Last month I reviewed a book produced by Spanish publisher Cuento de Luz, which exclusively uses stone paper, a paper made without bleach or wood pulp. Today we return to Cuento de Luz’s innovative books in The Map of Good Memories. Written by Spanish author Fran Nuño and illustrated by Poland born artist Zuzanna Celej, this book particularly stands out because of its sensitive and age appropriate portrayal of forced displacement. According to the International Rescue Committee, there are nearly 80 million forcibly displaced people around the world, a number that has almost doubled in the last decade. The Map of Good Memories is both a window and a mirror that all children should experience.
Zoe has lived in the city all her life, but because of the war, she and her family are leaving the country to go to another. The night before she leaves, she spreads out a map of her city and marks all the places that have been important to her in her ten years of life. She marks where her house is, followed by her school. These are followed by the library and the bookstore, whose employees “introduced her to books that filled her with all different kinds of emotions.”
Zoe keeps marking her map of the city, and then decides to connect the dots with a red pencil, curious to see what shape all her good memories would make. She steps back, and cannot believe her eyes: there is her name, Zoe, in looping red letters. It seems she had made her own mark on the city, one to which she is certain she’ll return.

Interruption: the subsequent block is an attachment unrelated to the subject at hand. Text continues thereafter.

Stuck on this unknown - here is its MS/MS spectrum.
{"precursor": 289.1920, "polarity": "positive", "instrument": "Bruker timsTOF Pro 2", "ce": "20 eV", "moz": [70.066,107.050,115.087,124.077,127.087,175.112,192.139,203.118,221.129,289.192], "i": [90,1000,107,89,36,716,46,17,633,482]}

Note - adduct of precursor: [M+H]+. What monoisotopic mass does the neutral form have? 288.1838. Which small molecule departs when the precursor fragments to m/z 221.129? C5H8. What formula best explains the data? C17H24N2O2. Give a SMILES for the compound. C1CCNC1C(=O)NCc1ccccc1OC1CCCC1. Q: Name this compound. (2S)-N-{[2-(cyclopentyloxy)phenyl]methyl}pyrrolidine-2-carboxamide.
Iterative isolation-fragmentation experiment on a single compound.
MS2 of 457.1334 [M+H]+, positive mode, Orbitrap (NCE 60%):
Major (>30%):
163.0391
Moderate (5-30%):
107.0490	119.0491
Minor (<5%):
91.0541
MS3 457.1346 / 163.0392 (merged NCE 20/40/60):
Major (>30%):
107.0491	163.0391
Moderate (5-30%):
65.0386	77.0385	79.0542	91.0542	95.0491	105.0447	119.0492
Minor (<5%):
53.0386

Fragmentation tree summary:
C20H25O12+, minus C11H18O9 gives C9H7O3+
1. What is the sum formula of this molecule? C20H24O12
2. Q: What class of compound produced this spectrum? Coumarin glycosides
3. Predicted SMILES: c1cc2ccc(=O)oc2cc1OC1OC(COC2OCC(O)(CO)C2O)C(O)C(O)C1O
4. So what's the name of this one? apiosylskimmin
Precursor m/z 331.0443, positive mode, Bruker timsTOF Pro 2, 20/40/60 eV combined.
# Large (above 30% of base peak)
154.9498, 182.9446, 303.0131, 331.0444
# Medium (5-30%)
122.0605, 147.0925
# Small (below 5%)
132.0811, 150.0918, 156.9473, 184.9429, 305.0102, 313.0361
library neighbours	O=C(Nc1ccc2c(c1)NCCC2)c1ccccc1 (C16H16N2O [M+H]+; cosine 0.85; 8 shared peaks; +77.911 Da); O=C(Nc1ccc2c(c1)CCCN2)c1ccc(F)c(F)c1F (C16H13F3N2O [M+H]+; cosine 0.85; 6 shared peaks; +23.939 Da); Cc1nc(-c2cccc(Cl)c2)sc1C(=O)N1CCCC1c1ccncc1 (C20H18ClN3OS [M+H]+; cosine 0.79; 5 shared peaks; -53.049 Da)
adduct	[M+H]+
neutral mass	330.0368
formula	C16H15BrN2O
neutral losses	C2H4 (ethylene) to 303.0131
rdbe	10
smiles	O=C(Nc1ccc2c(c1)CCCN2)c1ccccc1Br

The Map of Good Memories has a timeless quality; it is not set in a specific place, nor is there mention of which war precipitates Zoe and her family’s move. It is appropriate for even younger children in preschool, as the highly approachable text is broken up by the book’s two-page illustrated spreads. My favorite spread is the city map on which Zoe traces her good moments. I enjoyed finding the places explicitly named by Zoe in the text, as well as others, such as Grandma’s House, Daddy’s Office, and even the Supermarket.
Because of its sensitive portrayal of the reality of war and how it displaces people from their homes, and in particular its focus on Zoe’s happy memories, I would not hesitate to recommend this book for a library or classroom story time. In the classroom, it can be used for units on immigration, refugees, or even mapmaking. Students can draw their own maps of good memories, drawing the places they love.
Available in English (translated by Jon Brokenbrow), the original Spanish, and Arabic, The Map of Good Memories deserves a place in both public and school libraries.
Written by Fran Nuño
Illustrated by Zuzanna Celej
Translated from Spanish by Jon Brokenbrow
Cuento de Luz, 2016
Reviews: School Library Journal
Klem-Marí Cajigas has been with Nashville Public Library since 2012, after more than a decade of academic training in Religious Studies and Ministry. As the Family Literacy Coordinator for Bringing Books to Life!, Nashville Public Library’s award-winning early literacy outreach program, she delivers family literacy workshops to a diverse range of local communities. Born in Puerto Rico, Klem-Marí is bilingual, bicultural, and proudly Boricua.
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